Learning to Sit with Unanswered Questions: An Interview with Uche Okonkwo

On May 1st at our Literary Debutante BallOne Story will be celebrating four of our authors who have recently published or will soon publish their debut books. In the weeks leading up to the Ball, we’ll be introducing our Debs through a series of interviews.

Today, we’re talking to Uche Okonkwo, author of One Story Issue #248, “Our Belgian Wife” and the short story collection A Kind of Madness (Tin House Books).

A Kind of Madness is a collection of ten short stories set in contemporary Nigeria that navigate the human spirit’s ability to endure, adapt, and find moments of grace amidst adversity. Uche Okonkwo’s cast of indelible characters face challenges with resilience and vulnerability. Okonkwo’s writing is both lyrical and direct, capturing the nuances of emotion with honesty and compassion. A Kind of Madness invites us to confront our own biases, question societal norms, and ultimately recognize our humanity. In this interview, Okonkwo discusses her process bringing this collection together, and what excites her in reading, writing, and fashion!

—Michaeljulius Idani


MI: Can you walk us through the moment when you learned A Kind of Madness would be published? Who was the first person you shared the news with and how did you celebrate?

UO: I was at the 2023 AWP conference when I first got the news that Tin House had made an offer on A Kind of Madness. It felt surreal. I don’t remember who exactly I first told about it, but it was most likely my friends from UNL who were also at AWP.

MI: The poet Cesar Cruz said that art should “comfort the disturbed, and disturb the comfortable.” Your collection does just that for the reader, taking us on journeys that are disorientating and familiar, claustrophobic and expansive. How challenging was the process to render such exquisite characters, find balance and meaning, and create art? 

UO: I would say the stories in the collection were challenging to varying degrees or were challenging in their own unique ways. Some were challenging in terms of subject matter; for others it took a long time for me to figure out what certain characters wanted, what was driving them. Each story is its own little world with its difficulties and dramas.

MI: How did “madness” emerge as an organizing principle for this collection? What was the experience of venturing into “madness” while writing these stories? 

UO: Madness was never an organizing principle for the stories while I was writing them. The stories in the collection were written over a long period of time—about a decade—and I didn’t start out writing them to be put together in a collection. It got to a point where I had all these stories and so it made sense to publish them as a collection. The idea of “madness” came late in the process, when I was thinking about a title for the book, and it worked for me because all the stories in the collection have to do with some kind of flawed thinking. Some of the stories deal with literal madness, but for most, the madness is more figurative.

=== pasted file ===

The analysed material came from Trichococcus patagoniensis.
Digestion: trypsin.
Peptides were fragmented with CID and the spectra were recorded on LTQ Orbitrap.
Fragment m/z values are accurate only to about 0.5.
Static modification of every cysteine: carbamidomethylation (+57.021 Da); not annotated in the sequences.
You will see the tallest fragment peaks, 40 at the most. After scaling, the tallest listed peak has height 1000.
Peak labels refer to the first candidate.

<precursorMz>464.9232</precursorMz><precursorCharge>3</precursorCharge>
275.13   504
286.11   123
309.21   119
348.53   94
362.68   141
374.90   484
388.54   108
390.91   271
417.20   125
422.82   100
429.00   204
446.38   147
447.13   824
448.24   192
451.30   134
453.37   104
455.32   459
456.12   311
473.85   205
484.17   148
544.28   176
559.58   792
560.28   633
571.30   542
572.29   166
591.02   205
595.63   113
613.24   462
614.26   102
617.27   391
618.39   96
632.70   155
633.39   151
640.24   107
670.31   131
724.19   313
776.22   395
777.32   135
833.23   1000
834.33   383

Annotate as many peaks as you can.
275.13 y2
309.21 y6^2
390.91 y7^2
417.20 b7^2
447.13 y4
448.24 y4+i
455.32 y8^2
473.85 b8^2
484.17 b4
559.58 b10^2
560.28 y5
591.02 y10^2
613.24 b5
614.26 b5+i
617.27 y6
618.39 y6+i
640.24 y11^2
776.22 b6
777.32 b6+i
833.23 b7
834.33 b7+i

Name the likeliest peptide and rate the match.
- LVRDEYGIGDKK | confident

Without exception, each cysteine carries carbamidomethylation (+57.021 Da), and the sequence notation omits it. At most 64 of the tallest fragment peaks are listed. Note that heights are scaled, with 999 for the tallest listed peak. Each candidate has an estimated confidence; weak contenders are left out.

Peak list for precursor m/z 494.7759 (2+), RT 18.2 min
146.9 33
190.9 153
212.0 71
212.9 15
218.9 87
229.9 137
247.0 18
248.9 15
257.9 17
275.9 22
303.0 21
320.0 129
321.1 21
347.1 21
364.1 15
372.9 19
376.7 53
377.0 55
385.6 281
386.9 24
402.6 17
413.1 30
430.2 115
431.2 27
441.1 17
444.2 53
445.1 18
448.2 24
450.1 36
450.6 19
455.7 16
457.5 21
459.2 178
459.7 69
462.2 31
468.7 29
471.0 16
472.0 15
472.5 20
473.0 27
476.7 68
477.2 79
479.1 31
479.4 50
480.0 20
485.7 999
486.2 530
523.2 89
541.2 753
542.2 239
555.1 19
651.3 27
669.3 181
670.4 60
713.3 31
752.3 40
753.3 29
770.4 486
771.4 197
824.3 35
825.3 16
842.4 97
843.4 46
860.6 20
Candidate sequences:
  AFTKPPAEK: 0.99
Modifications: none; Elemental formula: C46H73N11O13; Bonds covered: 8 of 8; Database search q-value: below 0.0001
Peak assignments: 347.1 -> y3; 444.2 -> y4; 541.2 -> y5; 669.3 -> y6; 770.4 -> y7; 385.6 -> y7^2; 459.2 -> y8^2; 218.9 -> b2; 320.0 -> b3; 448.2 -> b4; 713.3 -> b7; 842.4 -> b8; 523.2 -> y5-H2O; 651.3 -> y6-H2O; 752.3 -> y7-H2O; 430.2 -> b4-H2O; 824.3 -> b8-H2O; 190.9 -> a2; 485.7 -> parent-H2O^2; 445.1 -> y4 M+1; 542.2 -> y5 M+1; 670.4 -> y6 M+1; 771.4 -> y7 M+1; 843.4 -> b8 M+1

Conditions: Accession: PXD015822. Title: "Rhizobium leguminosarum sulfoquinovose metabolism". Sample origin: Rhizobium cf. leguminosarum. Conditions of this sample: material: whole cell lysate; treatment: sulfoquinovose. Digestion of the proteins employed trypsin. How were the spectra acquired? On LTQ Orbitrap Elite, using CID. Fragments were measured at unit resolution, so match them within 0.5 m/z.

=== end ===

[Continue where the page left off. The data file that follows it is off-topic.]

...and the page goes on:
MI: What did you learn about yourself while writing this collection? 

UO: The stories in this collection were written over a long period of time, so it’s hard to say that I learned any one thing in writing them—I didn’t set out writing each story in the collection with the end goal of making them into a book. However, I would say that the process of putting all the stories together made me more conscious of my writerly tics, of images and turns of phrase that I enjoy and repeat from story to story. I did not notice such things while writing the individual stories because the process of writing them and getting them published in literary journals and magazines was so spread out over time. But when I put all the stories together and read them side by side, my writerly tics and crutches became more obvious. Part of the process of revising and editing these stories as a collection was finding and revising those tics.

MI: What do you hope readers take away from reading this collection? 

UO: I think it’s out of my hands what readers take away from the collection. Part of the process of writing, for me, is learning to sit with unanswered, and perhaps unanswerable, questions. It’s a thing of joy to have readers sit with me in that space, even if only for a while.

MI: In your One Story Interview for “Our Belgian Wife” (Issue #248), you discussed being a Nigerian writer and how cultural influences fuel your imagination. Along with one of your fellow debutantes, there are several Nigerian writers debuting this year. What excites you about the rise of Nigerian literature? 

UO: Having more books to read is always exciting. I look forward to seeing how the diversity of Nigerian experiences—within Nigeria and out in the wider world—is being/will be represented in literature.

MI: Lastly, what are you most looking forward to at the One Story ball?  

UO: Seeing all the outfits, especially ’Pemi Aguda’s!

Michaeljulius Y. Idani is an Atlanta-based writer of fictions.

Posted On:
April 3, 2024
One Story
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